It bids man recognise that he is vile, even abominable, and bids him desire to be like God.
"Pascal's Pensées" by Blaise Pascal
But the higher you stand when you tumble, the greater the fall; so the better a thing is in itself, the more abominable is its abuse.
"Explanation of Catholic Morals" by John H. Stapleton
If I lighted a lantern the tent would become alive with abominable insects.
"Parrot & Co." by Harold MacGrath
Then comes a sudden cloud, and from that time onward the Diary is bitter, brutal, and baldly descriptive of life's abominations.
"The Chequers" by James Runciman
Popular government is in itself, therefore, less iniquitous, less abominable than despotic power.
"Voltaire's Philosophical Dictionary" by Voltaire
Young Bathurst looked so abominably hangdog.
"The Swindler and Other Stories" by Ethel M. Dell
Talking of Lady Ashton, how abominably she behaves to you.
"Isabel Leicester" by Clotilda Jennings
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In poetry:


Y was a Youth, who kicked
And screamed and cried like mad;
Papa he said, 'Your conduct is
Abominably bad!'
"Nonsense Alphabet" by Edward Lear
Then were it proper
To execute at once upon the Jew
The penal laws in such a case provided
By papal and imperial right, against
So foul a crime--such dire abomination.
"Nathan The Wise - Act IV" by Gotthold Ephraim Lessing
Everybody so dear, and yourself so ultra-beloved
That you have to run out at last and eat filth,
Gobble up filth, you horror, swallow utter abomination and
fresh-dropped dung.
"Bibbles" by D H Lawrence
What mean those marks upon thee, girl?
Those prints of brutal osculation?
Great grief! that lowlife and that churl!
That Telephus abomination!
Can him, O votary of Venus,
Else everything is off between us.
"Jealousy" by Franklin Pierce Adams
'Tis a shame to human nature, such a head of hair as his;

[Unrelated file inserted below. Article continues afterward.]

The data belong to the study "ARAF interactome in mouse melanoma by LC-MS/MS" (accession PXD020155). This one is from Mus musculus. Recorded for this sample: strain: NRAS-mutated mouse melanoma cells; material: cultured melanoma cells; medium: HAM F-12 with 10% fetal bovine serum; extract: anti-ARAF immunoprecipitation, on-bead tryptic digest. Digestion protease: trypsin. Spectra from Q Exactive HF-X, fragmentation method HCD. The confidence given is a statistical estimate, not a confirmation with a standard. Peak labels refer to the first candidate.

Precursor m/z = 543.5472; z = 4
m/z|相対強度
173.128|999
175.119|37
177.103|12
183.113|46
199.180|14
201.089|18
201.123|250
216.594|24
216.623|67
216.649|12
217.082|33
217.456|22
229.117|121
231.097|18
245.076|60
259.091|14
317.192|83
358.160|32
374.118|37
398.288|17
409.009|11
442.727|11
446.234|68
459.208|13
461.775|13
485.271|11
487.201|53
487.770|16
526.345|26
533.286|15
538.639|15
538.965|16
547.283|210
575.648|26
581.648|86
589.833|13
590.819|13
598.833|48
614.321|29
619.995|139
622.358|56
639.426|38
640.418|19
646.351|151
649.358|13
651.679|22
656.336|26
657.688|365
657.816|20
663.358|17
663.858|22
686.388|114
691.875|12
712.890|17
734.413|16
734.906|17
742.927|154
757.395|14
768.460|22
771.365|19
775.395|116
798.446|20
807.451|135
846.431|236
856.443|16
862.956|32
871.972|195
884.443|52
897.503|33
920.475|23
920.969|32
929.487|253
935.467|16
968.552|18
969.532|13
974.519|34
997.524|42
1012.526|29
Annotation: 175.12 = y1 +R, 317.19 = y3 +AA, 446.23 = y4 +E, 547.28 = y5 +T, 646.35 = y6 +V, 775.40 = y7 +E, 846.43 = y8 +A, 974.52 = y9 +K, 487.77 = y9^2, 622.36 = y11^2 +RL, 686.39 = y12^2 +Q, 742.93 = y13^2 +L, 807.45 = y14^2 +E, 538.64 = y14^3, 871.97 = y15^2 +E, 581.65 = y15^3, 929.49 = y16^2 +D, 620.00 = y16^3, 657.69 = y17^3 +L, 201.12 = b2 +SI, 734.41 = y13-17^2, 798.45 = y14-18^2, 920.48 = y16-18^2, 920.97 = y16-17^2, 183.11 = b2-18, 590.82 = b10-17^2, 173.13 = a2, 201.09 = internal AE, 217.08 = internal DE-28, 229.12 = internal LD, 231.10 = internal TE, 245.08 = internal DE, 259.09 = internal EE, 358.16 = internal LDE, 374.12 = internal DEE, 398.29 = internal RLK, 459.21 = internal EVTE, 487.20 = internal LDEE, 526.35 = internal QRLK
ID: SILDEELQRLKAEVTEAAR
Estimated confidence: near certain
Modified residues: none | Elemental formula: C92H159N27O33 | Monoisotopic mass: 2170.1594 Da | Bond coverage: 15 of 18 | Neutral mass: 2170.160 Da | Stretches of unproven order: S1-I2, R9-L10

In the good old time 'twas hanging for the color that it is;
Though hanging isn't bad enough and flaying would be fair
For the nameless and abominable color of his hair.
"XVIII: Oh Who Is That Young Sinner with the Handcuffs on his Wrists" by A E Housman
The merciless sun had found the slot now
To hide in, and lit for the wick of that stone lamp-bowl a sky
almost, I thought, abominably beautiful;
While our lost artist we used to admire: for now I knew him:
spoke of his passion.
"An Artist" by Robinson Jeffers

In news:

Religious figures denounce pop diva's Jakarta concert as an abomination.
Ninkasi's Sleigh'r Dark Doüble Alt, Hopworks' Abominable Winter Ale , Rouge's Yellow Snow IPA, and Elyisan's Bifrost Winter Ale .
Abominable Winter Ale Purchased at Whole Foods (South Lake Union).
New Age for Abominable Snowmen.
And a terrible Bloody Mary is an abomination: Too much or too little of any one of the half-dozen or so ingredients that go into the drink can muck it up.
The center of the pie seems normal enough, but its "crust" is made up of parmesan-encrusted bread cones that are stuffed with either cream cheese or honey mustard chicken, like a ring of the world's most abominable cannoli.
Researchers Solve Darwin 's 'Abominable Mystery.
Let's resurrect an old NewsCut category for this story out of the Europe today: Art or abomination.
I've enjoyed my share of prefab frostings , and these abominations don't deserve a place on the same grocery store shelf.
But amid the miniature Snoopys and Jack Skellingtons comes this $12.95 abomination.
"That bombing was an abomination," said Imam Mohamed Al-Darsani.
What a way to sum up this as-seen-on-TV abomination — which couldn't come up with a less obvious name for its opening track than "It's On".
Legendary as the "Abominable Showman," notorious producer David Merrick re-conquers Broadway in 1980 with a smash adaptation of the movie musical 42nd Street.
The "P" word title is too close to Precious, the abomination that set-back the recent cultural progress.
One the other hand, the abominable snowman in the foreground was painful on the eyes.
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In science:

The work of Lemaˆıtre, like the one of his predecessor Friedmann, was still not appreciated by Einstein who found it “abominable” [1, 2].
Models of universe with a polytropic equation of state: I. The early universe